Obama has wanted to do this for a long time. Have you already forgotten Obama’s 2009 comments (to Jewish leaders no less!) that it would be in both America’s and Israel’s interest if there was “daylight” between the countries.

    This was 2009 and Obama had the biggest congressional majority in 40 years. He probably thought the Jews would just roll over. It took him 6 years until today and even now it isn’t certain he will succeed but he is well on his way.

    The reality is that it isn’t in Israel’s interest for there to be any daylight at all, and Obama probably understood that then but underestimated how candid he could be by even trying to spin Jewish establishment figures.

    If the deal goes through, Israel would be relegated in the rung. It would still be the preferred country to deal with, but it wouldn’t be able to claim that it is the only country worth dealing with. If America can deal with Israel’s #1 enemy, why would America believe Israel’s hasbara on the Palestinian issue?

    So I don’t blame Bibi for going all-out to destroy the deal. I would do the same in his place. I just don’t think he’ll be successful and the public way he does it will have lasting damage on Israel’s image in the democratic party.

    • Citizen on April 12, 2015, 5:21 am

      Conversely, if one realizes it’s not in USA’s best interest to have no sky between it and Israel, isn’t one bound to act accordingly & bring this to the attention of the US public?

    • Maximus Decimus Meridius on April 12, 2015, 5:25 am

      I definitely agree that the Iran deal is very bad for Israel, though not in the way they claim. If there was ever any suggestion that Iran was aiming for a nuclear bomb – and most experts believe they were not – this deal puts paid to that. So, it’s not an Iranian bomb Bibi is scared of, but an Iran which is rehabilitated and integrated into the world economy, but yet is not a US puppet like the Gulf states.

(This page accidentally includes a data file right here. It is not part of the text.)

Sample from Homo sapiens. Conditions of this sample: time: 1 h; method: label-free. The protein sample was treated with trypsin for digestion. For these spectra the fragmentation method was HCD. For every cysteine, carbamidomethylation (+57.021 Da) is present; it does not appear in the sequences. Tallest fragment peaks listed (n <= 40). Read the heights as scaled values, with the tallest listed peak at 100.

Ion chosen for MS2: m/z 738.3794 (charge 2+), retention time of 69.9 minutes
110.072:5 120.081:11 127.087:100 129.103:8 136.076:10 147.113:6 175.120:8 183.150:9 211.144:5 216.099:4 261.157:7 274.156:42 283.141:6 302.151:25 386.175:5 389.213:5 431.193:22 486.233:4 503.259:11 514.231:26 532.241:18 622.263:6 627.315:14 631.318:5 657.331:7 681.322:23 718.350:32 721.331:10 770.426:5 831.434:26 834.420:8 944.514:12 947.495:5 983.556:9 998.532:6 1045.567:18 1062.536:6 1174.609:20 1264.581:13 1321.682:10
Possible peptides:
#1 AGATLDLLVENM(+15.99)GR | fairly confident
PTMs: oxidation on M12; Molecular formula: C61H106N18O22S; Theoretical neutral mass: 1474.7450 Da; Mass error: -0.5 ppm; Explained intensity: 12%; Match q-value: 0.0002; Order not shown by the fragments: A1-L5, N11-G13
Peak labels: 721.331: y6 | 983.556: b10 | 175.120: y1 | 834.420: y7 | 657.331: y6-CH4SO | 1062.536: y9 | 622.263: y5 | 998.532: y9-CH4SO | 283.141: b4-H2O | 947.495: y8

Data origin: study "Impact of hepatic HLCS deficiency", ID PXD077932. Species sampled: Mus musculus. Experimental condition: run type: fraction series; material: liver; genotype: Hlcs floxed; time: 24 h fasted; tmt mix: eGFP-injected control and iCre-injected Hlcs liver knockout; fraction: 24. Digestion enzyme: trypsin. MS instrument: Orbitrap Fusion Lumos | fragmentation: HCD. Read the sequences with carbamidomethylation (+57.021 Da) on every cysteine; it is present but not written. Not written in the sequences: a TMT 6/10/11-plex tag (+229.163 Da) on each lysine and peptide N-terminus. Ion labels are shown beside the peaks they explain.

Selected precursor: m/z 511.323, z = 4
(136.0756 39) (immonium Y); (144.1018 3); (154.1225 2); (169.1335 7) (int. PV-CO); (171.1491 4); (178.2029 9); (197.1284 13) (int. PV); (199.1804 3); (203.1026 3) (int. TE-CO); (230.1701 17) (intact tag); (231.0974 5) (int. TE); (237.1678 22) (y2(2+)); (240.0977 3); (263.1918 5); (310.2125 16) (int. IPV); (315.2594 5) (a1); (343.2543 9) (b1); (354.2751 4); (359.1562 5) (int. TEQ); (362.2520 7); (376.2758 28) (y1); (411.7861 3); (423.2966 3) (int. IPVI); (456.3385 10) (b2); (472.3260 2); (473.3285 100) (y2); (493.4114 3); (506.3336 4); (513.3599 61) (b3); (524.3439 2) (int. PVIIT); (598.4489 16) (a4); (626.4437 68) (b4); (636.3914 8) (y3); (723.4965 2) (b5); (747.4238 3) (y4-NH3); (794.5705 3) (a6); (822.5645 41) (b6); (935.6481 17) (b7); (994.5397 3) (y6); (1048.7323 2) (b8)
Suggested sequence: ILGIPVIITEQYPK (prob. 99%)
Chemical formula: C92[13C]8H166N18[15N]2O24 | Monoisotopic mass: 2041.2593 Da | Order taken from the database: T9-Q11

However, Bibi’s ranting and raving has done so much to identify opposition to the deal with being an Israel firster, and as such he has shot himself in the foot big time. Polls indicate that most Americans support the agreement, and will not be in favour of having it scuppered just to keep Bibi. So the more he keeps throwing those toys from pram, the better! Rant on bibi!

      • Boomer on April 12, 2015, 2:52 pm

        re: “If there was ever any suggestion that Iran was aiming for a nuclear bomb – and most experts believe they were not-”

        I agree that most objective experts believe that Iran has not been actively seeking a bomb for many years, yet I continue to hear many pundits, politicians, reporters and talking heads on the MSM refer to “Iran’s nuclear weapons program” as if it were a fact. I never hear anyone questioning this assertion when they make such statements.

    • John Douglas on April 12, 2015, 9:39 am

      RE: Kraus. “So I don’t blame Bibi for going all-out to destroy the deal. I would do the same in his place…”

      You would do the same if you were in Netanyahu’s place only if you shared his goal of a ‘greater Israel’ at the expense of the persecution and ethnic cleansing of the Palestinian people and so needed the financial and diplomatic cover that the US provides.

      • Mooser on April 12, 2015, 11:11 am

        It’s been pretty obvious from the beginning that the lack of an Iranian nuclear weapon is Nettenyahoo biggest fear.

    • Boomer on April 12, 2015, 2:39 pm

      Krauss, you are right. I don’t blame Nutanyahoo, I blame the Americans in Congress and the media who enable him and Israel to pursue immoral actions on our dime, actions that are contrary to our own interest.

  3. chet on April 11, 2015, 3:34 pm